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United States Department of Agriculture

Agricultural Research Service

Research Project: QUANTIFYING LANDSCAPE FACTORS INFLUENCING SOIL PRODUCTIVITY AND THE ENVIRONMENT Title: Pesticide Movement

Authors
item Gish, Timothy
item Williams, J -
item Prueger, John
item Kustas, William
item McKee, Lynn
item Russ, Andrew

Submitted to: American Society of Agronomy
Publication Type: Monograph
Publication Acceptance Date: September 15, 2009
Publication Date: May 1, 2011
Citation: Gish, T.J., Williams, J., Prueger, J.H., Kustas, W.P., McKee, L.G., Russ, A.L. 2011. Pesticide Movement. American Society of Agronomy. p. 183-197.

Technical Abstract: Pesticides generally include herbicides, insecticides and fungicides that play an important role in maintaining worldwide food and fiber production by controlling weeds that compete for water and nutrients or by eliminating pests that reduce yields. In the future, the role of pesticides and fertilizers in agriculture is likely to increase as marginal land is converted to agriculture to meet production needs. Furthermore, it has also been proposed that increasing food and fiber production by agriculture will be critical to maintaining political and social stability in many countries. However, pesticides can be toxic to humans and other forms of life at low concentrations, so future research will have enhanced scientific, environmental, and regulatory significance. To maintain productive and sustainable agricultural systems there is an immediate need to understand field-scale processes governing pesticide use and off-site movement. In this chapter, the primary principles and factors governing pesticide movement at the field-scale will be discussed. Specifically, pesticide movement will be evaluated by examining how pesticides are partitioned between runoff, groundwater leaching, and volatilization processes at the field scale.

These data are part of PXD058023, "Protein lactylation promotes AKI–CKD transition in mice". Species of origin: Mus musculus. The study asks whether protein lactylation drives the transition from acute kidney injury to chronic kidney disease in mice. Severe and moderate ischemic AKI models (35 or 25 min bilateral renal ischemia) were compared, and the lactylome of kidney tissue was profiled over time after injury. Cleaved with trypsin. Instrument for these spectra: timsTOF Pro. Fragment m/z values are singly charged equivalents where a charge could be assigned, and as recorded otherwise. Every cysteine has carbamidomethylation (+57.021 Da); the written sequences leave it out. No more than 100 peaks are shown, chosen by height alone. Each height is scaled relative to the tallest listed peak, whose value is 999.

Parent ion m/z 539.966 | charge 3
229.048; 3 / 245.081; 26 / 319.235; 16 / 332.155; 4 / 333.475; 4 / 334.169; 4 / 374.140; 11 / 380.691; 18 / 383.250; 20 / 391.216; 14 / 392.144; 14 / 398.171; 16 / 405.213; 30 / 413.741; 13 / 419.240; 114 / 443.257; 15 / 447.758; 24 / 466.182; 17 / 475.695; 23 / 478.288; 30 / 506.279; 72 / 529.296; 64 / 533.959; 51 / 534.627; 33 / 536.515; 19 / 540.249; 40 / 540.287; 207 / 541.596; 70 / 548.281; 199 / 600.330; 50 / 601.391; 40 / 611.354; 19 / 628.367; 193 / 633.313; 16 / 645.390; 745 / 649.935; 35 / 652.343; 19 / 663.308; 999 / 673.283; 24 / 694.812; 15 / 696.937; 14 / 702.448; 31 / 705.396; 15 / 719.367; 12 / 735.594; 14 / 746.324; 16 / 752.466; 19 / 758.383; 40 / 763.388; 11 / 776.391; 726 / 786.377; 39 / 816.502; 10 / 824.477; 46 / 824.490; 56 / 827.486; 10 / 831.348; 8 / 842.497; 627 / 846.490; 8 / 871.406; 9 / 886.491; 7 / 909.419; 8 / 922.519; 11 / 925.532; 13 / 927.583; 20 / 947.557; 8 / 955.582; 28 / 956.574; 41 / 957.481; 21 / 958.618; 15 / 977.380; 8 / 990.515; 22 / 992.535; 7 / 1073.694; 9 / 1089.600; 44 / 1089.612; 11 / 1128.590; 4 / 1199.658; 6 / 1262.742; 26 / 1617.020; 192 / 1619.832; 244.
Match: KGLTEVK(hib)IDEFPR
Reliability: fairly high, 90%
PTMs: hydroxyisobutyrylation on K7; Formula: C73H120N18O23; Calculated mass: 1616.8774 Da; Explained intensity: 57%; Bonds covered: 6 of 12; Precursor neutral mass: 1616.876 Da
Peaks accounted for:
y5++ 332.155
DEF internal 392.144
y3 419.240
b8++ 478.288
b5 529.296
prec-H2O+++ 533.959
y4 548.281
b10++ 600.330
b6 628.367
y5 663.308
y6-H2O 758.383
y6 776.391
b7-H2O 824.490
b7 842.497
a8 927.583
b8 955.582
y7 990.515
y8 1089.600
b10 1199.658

Last Modified: 10/21/2014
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